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Tips for DIY Walkway Projects

There are so many different ways to customize a walkway or path area. One great way to get some basic ideas is to browse Pinterest. Those planning to DIY this type of project might find the book Patios and Walkways helpful for the more technical information, such as step construction or choosing materials that make sense for a particular type of job. It's good to know the skills required for each project ahead of time to help make the decision of whether to take on the work or hire someone else to do it. Some of the work can be very labor intensive.

Stepping stones can be a great DIY project for a side yard or a garden path. There are plenty of online tutorials with unique ideas for making them in a variety of shapes and sizes. Decorative objects can be embedded into the material to customize the look, and making them at home can be a fun project for children as well as adults. The stepping stones can be made in many different shapes and sizes.

Quikrete offers several decorative forms that homeowners can use to make their own pathways simply and easily. The company also provides some information on decorative effects and coloring the material. It offers a country stone pattern, several different types of brick layouts and step-by-step instructions for creating a pathway design. This could be a great solution for a backyard path.

Simple tricks such as using a garden hose to map the outline of the pathway can work wonders. Since nature doesn't operate in straight lines, this can help you create a more natural look for the walkway. If a straight path is desired, measure and map the walkway using stakes and string to keep things even and in line.

Don't overlook those extras that will add interest to a path or walkway. These items include everything from attractive border plants to border fences to landscape lighting. Each of these elements can increase the appeal of the walkway itself. Also be sure and think through how the path will be edged, as that keeps everything looking neat and tidy. There are options ranging from plastic edging to masonry edging.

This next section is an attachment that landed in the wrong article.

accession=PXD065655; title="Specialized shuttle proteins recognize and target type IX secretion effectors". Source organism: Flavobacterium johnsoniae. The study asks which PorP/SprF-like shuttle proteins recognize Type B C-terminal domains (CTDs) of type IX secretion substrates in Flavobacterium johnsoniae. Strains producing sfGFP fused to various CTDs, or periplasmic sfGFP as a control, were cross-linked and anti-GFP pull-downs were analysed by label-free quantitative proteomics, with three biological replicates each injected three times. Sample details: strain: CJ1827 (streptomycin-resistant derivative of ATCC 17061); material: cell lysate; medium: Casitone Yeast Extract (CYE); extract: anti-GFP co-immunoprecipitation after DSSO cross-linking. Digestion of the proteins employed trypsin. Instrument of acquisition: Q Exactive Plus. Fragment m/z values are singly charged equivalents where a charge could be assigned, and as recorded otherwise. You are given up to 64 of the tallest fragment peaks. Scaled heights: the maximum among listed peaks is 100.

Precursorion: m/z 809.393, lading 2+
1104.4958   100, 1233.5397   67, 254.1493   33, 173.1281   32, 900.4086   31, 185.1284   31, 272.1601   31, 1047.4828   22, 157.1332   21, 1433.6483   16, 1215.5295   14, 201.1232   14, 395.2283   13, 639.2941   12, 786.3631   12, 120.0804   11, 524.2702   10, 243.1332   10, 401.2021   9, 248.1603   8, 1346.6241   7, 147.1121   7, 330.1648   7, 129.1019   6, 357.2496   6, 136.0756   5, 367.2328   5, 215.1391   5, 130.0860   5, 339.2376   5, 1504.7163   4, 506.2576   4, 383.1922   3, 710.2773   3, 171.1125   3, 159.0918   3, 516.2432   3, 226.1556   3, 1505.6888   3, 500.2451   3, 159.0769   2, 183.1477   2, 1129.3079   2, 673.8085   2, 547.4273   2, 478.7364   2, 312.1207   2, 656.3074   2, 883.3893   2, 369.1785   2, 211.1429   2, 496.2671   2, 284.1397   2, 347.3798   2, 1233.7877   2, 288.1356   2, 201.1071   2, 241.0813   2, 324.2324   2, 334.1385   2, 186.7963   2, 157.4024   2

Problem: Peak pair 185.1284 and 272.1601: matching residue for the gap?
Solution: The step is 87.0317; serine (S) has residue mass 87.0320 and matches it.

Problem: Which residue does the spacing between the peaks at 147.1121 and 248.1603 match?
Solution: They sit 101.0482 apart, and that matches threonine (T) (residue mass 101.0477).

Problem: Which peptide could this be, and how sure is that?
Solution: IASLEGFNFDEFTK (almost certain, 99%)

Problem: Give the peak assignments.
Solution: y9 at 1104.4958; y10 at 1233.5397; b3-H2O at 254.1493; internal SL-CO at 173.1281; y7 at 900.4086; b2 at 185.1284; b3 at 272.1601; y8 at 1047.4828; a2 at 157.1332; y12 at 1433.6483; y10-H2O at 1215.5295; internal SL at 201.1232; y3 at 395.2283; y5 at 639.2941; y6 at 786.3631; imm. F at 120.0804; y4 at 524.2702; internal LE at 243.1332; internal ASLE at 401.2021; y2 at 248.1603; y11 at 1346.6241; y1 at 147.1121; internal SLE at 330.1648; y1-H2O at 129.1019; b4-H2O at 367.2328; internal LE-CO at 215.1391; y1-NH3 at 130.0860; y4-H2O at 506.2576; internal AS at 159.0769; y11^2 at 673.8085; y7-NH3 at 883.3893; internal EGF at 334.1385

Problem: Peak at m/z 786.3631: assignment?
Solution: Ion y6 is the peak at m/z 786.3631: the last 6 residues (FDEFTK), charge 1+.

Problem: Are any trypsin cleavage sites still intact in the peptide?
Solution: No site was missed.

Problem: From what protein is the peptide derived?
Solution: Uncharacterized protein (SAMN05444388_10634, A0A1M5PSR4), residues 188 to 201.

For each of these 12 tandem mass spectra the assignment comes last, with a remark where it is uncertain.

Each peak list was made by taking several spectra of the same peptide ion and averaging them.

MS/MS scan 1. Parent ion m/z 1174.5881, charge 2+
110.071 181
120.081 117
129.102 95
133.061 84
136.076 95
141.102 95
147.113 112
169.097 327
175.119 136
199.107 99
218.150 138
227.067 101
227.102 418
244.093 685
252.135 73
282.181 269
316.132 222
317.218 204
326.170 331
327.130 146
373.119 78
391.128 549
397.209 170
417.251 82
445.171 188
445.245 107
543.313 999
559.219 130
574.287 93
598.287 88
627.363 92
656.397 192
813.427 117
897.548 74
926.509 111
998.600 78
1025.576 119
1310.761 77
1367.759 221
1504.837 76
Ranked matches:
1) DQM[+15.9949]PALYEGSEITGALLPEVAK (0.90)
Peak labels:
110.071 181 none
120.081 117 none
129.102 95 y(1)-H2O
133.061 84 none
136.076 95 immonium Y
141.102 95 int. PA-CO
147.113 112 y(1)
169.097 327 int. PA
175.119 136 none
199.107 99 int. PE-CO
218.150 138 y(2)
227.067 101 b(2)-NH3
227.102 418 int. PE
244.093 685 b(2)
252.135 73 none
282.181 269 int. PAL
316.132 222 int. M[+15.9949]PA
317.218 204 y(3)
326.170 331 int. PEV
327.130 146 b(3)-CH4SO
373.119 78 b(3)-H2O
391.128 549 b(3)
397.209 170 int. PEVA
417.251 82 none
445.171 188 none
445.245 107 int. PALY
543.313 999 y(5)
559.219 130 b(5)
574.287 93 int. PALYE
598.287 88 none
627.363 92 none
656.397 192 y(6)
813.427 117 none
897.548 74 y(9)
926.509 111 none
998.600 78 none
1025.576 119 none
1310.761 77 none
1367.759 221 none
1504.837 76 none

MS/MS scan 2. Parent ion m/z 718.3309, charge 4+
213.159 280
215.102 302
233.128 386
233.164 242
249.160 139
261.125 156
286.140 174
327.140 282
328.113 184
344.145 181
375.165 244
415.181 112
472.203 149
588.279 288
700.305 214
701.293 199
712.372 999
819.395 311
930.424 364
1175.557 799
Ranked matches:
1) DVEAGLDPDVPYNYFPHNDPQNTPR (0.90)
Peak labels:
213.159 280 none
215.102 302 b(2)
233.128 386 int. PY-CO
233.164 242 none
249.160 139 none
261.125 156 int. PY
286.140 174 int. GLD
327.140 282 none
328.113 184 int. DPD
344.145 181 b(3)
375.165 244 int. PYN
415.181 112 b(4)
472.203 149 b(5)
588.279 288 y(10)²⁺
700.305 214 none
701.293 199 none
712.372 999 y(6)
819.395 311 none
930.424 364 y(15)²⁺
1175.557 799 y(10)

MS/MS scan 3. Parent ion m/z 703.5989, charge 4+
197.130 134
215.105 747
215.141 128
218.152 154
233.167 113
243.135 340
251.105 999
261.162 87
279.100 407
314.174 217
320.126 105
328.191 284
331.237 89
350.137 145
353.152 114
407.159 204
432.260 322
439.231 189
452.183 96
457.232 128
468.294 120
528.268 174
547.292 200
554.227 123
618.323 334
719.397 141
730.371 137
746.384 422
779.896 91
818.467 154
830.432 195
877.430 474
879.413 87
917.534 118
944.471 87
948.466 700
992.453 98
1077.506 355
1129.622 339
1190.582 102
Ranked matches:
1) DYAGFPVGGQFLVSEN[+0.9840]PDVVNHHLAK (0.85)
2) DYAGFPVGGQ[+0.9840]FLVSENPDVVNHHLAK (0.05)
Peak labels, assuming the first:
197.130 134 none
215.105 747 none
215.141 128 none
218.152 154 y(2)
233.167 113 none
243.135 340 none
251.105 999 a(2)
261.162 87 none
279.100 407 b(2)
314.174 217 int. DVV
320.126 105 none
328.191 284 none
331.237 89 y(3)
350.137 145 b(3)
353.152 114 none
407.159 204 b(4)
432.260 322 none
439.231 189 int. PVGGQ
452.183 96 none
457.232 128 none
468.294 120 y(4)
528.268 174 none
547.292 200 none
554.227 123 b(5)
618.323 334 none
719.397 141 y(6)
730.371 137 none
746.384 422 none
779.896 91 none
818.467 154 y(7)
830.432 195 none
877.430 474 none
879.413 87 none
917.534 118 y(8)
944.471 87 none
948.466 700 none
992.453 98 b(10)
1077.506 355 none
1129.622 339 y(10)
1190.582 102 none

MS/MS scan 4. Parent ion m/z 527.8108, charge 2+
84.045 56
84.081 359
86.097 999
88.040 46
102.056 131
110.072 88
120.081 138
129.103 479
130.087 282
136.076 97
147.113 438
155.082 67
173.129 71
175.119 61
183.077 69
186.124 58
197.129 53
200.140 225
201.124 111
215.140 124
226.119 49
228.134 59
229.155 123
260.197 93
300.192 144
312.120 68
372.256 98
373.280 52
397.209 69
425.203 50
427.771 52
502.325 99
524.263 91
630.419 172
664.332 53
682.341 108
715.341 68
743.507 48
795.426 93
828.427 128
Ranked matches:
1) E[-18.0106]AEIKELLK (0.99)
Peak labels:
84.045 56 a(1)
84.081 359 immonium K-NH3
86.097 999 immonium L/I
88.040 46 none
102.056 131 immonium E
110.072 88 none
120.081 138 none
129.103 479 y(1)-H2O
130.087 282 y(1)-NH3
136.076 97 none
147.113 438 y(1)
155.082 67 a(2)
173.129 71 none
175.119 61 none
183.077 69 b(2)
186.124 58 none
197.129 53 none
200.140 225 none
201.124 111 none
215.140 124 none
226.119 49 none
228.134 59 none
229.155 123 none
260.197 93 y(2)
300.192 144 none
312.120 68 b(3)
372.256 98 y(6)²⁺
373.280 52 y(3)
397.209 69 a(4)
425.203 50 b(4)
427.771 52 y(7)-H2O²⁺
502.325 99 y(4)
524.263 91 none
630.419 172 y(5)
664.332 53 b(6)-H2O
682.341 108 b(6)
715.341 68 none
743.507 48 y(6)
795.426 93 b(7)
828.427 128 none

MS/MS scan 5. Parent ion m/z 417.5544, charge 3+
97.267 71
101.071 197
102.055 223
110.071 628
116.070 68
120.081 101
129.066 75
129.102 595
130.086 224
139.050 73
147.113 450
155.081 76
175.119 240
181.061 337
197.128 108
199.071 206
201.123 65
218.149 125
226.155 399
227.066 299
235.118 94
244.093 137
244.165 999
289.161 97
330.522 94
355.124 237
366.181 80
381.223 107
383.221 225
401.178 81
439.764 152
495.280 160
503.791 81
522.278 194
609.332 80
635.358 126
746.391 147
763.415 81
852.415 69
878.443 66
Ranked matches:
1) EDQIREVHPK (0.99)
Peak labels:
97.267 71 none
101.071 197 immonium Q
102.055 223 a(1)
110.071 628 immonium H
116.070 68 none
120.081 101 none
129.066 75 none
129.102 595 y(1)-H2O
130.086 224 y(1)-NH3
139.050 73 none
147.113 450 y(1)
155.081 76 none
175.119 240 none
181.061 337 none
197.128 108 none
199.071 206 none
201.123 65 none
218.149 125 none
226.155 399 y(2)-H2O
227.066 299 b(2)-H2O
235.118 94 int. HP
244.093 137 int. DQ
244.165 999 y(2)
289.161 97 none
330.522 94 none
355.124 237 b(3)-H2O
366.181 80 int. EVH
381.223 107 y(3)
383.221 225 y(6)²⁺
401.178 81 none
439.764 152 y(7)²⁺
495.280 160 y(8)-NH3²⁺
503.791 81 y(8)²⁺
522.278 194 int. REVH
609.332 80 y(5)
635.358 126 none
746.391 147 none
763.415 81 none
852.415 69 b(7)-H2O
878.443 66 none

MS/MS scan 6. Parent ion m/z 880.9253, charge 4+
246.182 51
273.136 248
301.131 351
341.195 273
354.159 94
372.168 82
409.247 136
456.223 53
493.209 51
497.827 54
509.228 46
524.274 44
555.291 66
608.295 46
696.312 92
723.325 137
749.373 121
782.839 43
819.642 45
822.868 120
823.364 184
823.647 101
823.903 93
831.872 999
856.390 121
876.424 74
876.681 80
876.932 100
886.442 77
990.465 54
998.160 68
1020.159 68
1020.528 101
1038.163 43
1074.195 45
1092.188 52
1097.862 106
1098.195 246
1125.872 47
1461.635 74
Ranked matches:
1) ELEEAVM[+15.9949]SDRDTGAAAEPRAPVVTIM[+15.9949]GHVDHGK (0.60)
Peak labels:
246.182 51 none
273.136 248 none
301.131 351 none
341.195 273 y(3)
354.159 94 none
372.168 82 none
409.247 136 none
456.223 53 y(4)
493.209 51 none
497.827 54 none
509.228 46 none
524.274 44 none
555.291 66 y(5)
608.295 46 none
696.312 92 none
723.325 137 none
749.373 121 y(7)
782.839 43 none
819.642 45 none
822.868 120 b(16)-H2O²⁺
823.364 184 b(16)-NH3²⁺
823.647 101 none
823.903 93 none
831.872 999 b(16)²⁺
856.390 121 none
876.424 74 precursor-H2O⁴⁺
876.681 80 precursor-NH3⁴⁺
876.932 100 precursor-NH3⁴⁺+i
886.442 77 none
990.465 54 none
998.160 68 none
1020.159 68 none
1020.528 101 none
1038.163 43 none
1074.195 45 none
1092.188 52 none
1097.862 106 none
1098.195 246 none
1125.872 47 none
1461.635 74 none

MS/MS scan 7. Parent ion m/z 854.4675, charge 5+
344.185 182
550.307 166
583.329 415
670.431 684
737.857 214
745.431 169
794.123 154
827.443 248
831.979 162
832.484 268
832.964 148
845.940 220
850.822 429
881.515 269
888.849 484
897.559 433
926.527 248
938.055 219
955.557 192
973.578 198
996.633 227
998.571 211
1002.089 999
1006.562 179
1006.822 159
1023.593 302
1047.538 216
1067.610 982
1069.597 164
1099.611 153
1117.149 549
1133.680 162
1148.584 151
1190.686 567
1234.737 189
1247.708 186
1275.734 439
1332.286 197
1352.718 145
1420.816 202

A Word About Exterior Steps

Step materials can vary widely based on the number of steps that need to be installed as well as the budget. If just a couple of steps are needed in a low-traffic area, timbers or granite slabs could work perfectly. If there are going to be multiple steps, a retaining wall will likely need to be incorporated in the design along with some type of sturdy step material, such as bluestone, concrete or brick. Stairs and steps can become a fairly involved project when more than a few of them are needed. Keep that in mind when doing the planning.

It's important to note that some basic knowledge of how to create a safe structural design for the foundation is needed for successful step installation. Putting in a couple of steps in a backyard is a far less demanding project than constructing a front walkway with multiple steps leading to a front door or providing access from a public sidewalk. It may be wise to hire out for this depending on the degree of difficulty. Also, be sure to check local codes to see if a railing is required for the number of steps being installed.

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Catherine L. Tully

Catherine L. Tully

Catherine L. Tully has been a professional writer since 2002, and authors work for a wide range of clients in the U.S. and beyond.